THE HUMAN SIDE OF OPTOMETRY
Patience for Patients
A fateful after-graduation job prepared this
the special field she was about to enter.
BY TITIA MULDER, O.D.
I've been practicing optometry for more than 2 years now, and I thought I'd share a few experiences I had when I was a
"newbee." My first job after graduation was working for an M.D. Fate must've put me there. The M.D. had no phoropters in his office, so I performed more than 800 trial frame refractions in the 4 months that I worked there. It was the perfect preparation for going into nursing home practice.
Great preparation for future endeavors
After I left the M.D.'s office, I worked for a company owned and operated by a Missouri
O.D. that provides care to nursing home residents throughout the state. With my debt load, I couldn't afford to start my own office yet and I looked on this experience as paying my dues to the profession and as an chance to accumulate some good
One day at a nursing home in a rural Missouri town, I was dead tired and seeing my last patient. He was in his mid-80s and had a terrible speech problem, which was worsened because of his missing upper dentures (they really needed a dentist at this facility more than they needed me)!
I was digging deep to find the strength and patience to deal with him. Now and then I actually understood a few sentences. He said, "I won the Congressional Medal of Honor." He said something else, which he repeated many times until I understood, "We bombed Germany."
A local eye doctor saw him previously and I found his note in the record. He hadn't prescribed glasses, so I refracted the patient and wasn't able to improve his distance vision, which was around 10/25 or 10/30 because of macular degeneration. He obviously needed some reading glasses for his near vision, but he said that the last eye doctor told him he couldn't prescribe glasses. I asked if he'd like a pair and his face lit up with gratitude. I ordered him some +4.00 readers.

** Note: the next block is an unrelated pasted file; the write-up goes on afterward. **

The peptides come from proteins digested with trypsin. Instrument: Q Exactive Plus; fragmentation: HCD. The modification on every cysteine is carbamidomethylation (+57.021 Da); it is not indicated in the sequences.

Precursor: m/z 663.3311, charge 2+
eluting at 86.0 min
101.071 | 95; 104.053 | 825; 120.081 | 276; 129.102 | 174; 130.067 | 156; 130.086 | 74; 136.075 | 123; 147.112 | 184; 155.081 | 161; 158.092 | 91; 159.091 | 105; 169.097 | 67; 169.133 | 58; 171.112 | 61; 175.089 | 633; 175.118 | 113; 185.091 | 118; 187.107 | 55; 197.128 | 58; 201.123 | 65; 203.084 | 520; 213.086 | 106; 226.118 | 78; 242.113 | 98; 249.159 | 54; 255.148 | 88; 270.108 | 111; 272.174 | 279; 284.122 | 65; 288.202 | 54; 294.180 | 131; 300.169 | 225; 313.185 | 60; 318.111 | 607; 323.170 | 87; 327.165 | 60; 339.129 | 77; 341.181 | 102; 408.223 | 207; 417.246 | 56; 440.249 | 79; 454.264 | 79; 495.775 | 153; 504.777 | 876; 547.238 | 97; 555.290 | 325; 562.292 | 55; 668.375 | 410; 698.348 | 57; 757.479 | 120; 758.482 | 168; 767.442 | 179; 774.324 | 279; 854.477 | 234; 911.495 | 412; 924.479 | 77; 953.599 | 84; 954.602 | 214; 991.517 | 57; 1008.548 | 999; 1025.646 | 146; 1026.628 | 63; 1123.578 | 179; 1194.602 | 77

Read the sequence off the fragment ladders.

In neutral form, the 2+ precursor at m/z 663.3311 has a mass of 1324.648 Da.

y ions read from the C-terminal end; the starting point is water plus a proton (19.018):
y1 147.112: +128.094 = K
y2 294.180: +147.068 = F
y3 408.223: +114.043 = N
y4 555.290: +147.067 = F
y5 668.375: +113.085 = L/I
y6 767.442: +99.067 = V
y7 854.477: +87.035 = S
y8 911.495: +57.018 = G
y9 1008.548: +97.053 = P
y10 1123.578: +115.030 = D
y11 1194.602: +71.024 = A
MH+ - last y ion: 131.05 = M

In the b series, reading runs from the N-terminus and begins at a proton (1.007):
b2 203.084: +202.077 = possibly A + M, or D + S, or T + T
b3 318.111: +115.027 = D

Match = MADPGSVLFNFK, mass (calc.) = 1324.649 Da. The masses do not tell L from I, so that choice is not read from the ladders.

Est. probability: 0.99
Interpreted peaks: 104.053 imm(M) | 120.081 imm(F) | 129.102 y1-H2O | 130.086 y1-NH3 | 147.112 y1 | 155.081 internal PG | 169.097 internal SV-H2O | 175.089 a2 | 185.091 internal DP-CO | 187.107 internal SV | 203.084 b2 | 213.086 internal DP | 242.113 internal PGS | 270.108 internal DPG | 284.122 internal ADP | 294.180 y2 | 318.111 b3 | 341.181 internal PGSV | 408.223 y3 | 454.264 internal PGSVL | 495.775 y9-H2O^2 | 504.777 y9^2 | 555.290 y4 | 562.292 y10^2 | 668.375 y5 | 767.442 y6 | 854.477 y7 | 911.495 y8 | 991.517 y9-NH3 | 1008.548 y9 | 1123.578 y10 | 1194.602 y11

Panthers in Missouri?
At another facility, an 88-year-old woman told me a nice story. She said that when she was a little girl, she was her grandmother's companion. One day, they were riding back to their farm in a horse-drawn buggy, when the horse got spooked. She looked up and saw a panther in a tree beside the road. The horse ran home as fast as it could, totally out of control. The girl's father caught the horse and said to the grandmother, "Mother, are you trying to kill the old mare?" The grandmother replied, "No, she's trying to kill us." I never knew we had panthers in Missouri.
Who's afraid of a little rat?
Another group home facility was in a dilapidated old mansion in the North Central area of St. Louis. During one of my exams, as I was pointing to a letter on the eye chart, I heard scurrying and loud scratching coming from the wall beside me. My stomach lurched. I looked at the wall to see if there were any holes in it. I went back to my seat and heard more loud scratching in the wall behind me now. I said to my patient, "I think there's a rat in the wall." She said, I think so too." Then I said, "I hope it stays in the wall." She replied, "So do I." Luckily, she was calm and the rat stayed in the wall.
One thing I can say about this type of practice -- it's never boring.
DO YOU HAVE A MEMORABLE EXPERIENCE YOU'D LIKE TO SHARE? DISCUSS YOUR STORY WITH KAREN
RODEMICH, SENIOR ASSOCIATE EDITOR OF OPTOMETRIC MANAGEMENT AT (215) 643-8135 OR RODEMICHKF@BOUCHER1.COM.
Optometric Management, Issue: September 2002